Containing previously unpublished material from the Paris and Washington archives, an all new, controversial account of France's role post-World War II
Throughout D-Day, French soliders were mysteriously absent during the invasion on their own soil. Although General Charles De Gaulle commanded 400,000 Free French soldiers, President Roosevelt insisted they not be told the date of the invasion because he intended to occupy France. In doing so, Roosevelt would be able to open France to big American businesses and keep in office those who had run the country for Hitler. This would have sparked a civil war, but De Gaulle outwitted Washington to head the first government of liberated France. It wasn't long after that, disgusted with the professional politicians, he resigned in 1946. Then, in 1958, to save France from civil war a second time, he was elected President of the Republic. De Gaulle continued to be a thorn in American presidents' sides, following with Truman, Eisenhower, Kennedy, Johnson, and Nixon. Drawing on hitherto unpublished and revealing material from the archives in Paris and Washington, this thought-provoking account of defiance and rejection of foreign domination is a must-read for all history buffs.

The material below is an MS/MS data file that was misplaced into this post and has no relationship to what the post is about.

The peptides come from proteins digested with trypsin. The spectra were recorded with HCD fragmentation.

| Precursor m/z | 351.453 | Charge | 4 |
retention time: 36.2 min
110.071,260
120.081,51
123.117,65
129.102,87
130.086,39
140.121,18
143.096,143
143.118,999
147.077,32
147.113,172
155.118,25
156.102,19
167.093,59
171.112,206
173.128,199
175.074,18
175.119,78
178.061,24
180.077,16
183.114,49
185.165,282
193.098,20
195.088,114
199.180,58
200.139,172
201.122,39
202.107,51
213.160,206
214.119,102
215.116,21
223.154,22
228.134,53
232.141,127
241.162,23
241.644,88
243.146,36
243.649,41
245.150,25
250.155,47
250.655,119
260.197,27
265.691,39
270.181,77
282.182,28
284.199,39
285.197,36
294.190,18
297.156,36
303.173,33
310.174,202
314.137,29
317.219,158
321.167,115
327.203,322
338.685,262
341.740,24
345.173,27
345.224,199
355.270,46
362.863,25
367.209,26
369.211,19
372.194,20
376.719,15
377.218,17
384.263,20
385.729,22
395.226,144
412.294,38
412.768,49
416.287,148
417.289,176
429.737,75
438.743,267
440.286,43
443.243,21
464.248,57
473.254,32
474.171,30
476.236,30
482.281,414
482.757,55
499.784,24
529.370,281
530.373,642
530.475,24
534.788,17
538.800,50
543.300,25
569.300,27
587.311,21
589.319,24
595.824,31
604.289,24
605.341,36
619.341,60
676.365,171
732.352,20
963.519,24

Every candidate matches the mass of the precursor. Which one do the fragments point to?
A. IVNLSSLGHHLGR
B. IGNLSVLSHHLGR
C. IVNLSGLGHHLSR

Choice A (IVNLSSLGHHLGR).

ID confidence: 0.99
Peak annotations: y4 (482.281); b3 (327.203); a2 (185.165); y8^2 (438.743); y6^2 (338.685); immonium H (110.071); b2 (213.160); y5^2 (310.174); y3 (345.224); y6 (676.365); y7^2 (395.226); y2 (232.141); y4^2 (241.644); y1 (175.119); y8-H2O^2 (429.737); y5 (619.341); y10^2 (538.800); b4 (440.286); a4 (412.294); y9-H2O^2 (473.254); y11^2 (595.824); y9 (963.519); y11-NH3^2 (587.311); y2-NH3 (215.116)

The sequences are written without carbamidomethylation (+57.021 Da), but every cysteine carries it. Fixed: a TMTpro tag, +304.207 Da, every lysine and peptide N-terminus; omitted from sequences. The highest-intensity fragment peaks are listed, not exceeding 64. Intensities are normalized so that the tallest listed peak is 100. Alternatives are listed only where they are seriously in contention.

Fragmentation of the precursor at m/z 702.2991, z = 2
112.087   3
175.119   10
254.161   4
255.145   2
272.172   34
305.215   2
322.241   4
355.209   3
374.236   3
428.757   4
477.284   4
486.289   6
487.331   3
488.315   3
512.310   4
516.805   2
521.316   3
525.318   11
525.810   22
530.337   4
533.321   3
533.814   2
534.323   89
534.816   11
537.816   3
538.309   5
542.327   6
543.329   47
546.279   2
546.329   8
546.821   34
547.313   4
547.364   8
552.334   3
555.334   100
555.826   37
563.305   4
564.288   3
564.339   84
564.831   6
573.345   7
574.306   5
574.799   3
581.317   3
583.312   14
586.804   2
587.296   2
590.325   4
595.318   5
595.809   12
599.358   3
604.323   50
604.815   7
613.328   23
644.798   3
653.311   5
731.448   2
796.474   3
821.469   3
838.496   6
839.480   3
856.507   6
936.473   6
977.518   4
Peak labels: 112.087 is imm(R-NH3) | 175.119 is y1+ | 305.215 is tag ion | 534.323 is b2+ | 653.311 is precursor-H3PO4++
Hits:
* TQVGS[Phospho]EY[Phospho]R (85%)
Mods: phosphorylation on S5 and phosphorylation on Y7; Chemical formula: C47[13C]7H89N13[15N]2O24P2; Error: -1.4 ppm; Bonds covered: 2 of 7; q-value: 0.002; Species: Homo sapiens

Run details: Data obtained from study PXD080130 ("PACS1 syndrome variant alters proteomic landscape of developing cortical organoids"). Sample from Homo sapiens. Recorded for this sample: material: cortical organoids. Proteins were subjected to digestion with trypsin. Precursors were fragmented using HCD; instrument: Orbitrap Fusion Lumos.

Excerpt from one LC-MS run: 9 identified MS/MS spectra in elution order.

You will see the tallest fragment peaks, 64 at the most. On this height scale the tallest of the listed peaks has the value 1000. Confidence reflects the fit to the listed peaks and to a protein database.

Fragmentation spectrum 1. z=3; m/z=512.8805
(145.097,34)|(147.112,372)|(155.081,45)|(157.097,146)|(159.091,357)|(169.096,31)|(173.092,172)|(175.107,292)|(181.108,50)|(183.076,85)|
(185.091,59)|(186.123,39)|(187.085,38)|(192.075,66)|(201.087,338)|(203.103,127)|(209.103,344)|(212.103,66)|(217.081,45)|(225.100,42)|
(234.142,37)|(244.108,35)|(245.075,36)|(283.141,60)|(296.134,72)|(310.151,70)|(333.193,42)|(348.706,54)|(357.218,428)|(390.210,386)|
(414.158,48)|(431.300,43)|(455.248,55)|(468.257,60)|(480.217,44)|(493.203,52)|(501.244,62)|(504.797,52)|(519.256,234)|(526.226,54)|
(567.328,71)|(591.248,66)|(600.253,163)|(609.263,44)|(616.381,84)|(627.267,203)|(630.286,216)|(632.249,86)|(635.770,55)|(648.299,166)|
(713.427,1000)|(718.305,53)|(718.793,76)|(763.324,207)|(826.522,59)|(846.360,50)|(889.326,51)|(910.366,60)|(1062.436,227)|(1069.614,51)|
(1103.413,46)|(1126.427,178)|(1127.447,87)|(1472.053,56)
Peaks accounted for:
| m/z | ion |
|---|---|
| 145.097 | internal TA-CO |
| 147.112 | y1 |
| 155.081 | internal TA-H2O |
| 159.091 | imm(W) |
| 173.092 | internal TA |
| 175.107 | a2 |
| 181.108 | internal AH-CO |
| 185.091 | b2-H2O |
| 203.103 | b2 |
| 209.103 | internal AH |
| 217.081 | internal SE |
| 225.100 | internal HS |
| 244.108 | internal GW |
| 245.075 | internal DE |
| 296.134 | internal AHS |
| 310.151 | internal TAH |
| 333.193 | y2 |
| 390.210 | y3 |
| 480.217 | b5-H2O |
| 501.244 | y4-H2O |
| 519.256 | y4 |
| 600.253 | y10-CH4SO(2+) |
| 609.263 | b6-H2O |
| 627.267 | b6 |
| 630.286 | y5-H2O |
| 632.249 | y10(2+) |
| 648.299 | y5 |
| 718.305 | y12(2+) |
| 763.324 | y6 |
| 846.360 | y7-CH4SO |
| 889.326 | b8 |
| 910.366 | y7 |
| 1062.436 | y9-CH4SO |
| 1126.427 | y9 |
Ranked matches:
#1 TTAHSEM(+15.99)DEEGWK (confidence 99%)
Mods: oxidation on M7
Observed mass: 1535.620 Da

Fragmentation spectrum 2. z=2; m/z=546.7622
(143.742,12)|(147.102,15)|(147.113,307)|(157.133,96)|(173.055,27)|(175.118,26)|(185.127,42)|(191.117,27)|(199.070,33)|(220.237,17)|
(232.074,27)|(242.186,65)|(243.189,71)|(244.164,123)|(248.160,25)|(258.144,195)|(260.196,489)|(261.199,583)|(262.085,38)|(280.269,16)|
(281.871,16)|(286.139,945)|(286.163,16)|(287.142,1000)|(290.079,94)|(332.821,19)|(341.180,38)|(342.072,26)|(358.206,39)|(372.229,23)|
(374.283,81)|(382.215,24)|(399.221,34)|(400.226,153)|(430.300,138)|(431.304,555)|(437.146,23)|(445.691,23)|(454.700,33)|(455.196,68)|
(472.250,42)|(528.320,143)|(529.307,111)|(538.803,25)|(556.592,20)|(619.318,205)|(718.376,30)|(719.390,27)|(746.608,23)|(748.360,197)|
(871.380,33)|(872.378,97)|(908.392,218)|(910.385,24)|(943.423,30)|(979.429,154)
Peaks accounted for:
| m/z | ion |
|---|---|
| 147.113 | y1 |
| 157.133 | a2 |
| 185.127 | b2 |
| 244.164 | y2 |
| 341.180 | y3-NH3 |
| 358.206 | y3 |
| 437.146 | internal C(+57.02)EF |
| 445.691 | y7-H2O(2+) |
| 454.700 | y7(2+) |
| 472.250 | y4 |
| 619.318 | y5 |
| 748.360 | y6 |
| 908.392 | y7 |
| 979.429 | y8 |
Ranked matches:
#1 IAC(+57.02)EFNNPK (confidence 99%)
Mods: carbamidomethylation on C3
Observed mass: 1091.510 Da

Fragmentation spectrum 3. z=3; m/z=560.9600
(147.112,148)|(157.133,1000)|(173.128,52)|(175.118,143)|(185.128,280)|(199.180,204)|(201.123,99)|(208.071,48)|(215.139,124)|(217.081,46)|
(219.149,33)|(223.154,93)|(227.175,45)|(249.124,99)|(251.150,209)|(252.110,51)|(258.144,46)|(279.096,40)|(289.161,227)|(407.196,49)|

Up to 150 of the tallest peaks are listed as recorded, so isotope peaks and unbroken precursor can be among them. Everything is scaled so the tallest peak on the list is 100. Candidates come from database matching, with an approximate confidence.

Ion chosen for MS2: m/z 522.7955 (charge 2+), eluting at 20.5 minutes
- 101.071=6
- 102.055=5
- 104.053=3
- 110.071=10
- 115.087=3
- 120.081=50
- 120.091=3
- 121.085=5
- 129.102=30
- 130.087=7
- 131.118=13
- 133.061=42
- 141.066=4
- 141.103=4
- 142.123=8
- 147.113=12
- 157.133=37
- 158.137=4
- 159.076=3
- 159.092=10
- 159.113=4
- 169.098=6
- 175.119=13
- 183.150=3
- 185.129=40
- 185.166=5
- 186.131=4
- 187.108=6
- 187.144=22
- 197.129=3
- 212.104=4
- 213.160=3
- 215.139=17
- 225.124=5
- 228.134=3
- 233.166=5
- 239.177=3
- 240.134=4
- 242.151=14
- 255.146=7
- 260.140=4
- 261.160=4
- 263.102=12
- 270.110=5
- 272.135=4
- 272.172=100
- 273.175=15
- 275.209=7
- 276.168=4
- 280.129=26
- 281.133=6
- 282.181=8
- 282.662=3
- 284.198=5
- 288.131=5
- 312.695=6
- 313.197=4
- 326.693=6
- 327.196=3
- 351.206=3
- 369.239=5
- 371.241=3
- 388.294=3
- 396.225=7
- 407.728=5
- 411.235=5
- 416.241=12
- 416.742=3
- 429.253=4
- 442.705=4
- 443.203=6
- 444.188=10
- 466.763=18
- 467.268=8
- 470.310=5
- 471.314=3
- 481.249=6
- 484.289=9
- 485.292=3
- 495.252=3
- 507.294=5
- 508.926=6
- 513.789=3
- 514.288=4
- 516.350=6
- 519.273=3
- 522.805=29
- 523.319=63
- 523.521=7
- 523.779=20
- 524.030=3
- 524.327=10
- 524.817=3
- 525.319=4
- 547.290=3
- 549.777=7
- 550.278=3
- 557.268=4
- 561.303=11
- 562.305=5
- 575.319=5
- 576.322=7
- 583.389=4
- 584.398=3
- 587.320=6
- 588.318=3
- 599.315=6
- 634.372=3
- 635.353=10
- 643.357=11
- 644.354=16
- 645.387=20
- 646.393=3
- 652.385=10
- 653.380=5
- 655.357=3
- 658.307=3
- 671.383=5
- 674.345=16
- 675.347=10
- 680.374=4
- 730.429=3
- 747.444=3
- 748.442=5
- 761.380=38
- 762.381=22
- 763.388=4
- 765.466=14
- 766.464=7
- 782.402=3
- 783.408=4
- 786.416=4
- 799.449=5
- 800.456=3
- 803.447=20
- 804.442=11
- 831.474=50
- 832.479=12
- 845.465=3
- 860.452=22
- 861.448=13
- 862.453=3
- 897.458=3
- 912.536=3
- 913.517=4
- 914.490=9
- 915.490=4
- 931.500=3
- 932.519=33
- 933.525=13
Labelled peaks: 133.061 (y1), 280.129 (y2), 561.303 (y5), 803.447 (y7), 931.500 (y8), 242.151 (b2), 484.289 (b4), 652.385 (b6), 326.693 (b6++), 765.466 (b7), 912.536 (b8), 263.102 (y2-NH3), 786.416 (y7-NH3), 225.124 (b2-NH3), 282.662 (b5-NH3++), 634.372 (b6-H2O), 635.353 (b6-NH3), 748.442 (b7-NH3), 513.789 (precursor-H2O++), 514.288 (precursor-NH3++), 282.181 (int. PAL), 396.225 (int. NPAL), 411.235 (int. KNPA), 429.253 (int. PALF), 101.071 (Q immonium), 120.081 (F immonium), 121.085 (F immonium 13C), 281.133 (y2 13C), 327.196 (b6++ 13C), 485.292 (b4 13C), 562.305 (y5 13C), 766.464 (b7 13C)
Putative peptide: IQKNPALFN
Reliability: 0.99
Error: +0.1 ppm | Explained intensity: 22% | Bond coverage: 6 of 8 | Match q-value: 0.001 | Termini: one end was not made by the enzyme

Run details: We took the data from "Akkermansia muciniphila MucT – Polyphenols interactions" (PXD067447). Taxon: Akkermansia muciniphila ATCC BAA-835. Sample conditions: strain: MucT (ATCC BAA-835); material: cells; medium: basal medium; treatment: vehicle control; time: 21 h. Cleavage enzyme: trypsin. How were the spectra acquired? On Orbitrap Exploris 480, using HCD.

Historian and former BBC TV producer Boyd (The French Foreign Legion) draws on previously unpublished archival material to deliver a somewhat superficial look at the general who led the Free French Forces and in 1958 founded the Fifth French Republic, serving as president from 1959 to 1969. Readers will get an exhaustively detailed, in-depth look at many lesser-known aspects of WWII, such as the split in the French factions and de Gaulle's potentially treasonous behavior. Yet these WWII details become overbearing, and Boyd glosses over large swaths of the post-war years in which de Gaulle still played a noteworthy role in political affairs and finally was able to re-establish some semblance of a relationship with the United States. The gamesmanship of diplomacy is clearly displayed and there is enough of the man present here to show that his is an incredible story, created in large part through force of will. Nevertheless, in attempting to live up to his subtitle, what Boyd delivers is a mere sense of the man, which only serves to leave readers needing, not just wanting, more. De Gaulle's story would be better served by a more personal account with less emphasis on war logistics. 16 page b&w photo insert.